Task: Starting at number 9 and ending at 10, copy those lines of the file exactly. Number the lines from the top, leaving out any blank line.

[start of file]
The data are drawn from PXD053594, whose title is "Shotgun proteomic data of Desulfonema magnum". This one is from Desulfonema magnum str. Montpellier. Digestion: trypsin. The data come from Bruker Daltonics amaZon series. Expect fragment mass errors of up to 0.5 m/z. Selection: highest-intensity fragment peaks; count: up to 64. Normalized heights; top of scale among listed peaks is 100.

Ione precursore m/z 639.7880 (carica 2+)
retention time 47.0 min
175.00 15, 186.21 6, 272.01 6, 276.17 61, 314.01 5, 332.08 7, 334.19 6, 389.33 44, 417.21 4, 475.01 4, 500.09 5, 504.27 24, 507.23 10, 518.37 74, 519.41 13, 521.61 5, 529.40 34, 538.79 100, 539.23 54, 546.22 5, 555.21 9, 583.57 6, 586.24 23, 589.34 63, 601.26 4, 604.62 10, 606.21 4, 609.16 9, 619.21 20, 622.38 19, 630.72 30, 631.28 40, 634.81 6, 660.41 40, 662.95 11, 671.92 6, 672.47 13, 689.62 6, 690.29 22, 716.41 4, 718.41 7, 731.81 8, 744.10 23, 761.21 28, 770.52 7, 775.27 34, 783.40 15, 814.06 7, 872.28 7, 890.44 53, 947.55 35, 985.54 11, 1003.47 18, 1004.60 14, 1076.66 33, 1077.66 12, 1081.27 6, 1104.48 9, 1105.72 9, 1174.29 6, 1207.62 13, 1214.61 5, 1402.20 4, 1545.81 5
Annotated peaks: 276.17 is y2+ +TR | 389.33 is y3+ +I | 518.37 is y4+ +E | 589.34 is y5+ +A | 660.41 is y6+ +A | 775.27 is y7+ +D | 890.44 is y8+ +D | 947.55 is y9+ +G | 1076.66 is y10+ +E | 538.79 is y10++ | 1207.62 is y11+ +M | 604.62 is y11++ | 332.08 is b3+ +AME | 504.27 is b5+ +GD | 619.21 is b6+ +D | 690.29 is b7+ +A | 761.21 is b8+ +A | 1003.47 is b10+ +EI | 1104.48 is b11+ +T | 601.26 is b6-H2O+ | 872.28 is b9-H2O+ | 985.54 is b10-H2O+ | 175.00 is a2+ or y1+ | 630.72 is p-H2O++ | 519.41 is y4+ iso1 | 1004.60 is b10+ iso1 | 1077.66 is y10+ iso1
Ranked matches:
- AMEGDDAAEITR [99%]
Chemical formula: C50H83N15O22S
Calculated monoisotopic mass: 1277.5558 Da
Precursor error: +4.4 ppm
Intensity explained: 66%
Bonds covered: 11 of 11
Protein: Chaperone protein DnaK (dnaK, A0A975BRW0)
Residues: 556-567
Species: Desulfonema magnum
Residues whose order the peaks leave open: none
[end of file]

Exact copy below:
Calculated monoisotopic mass: 1277.5558 Da
Precursor error: +4.4 ppm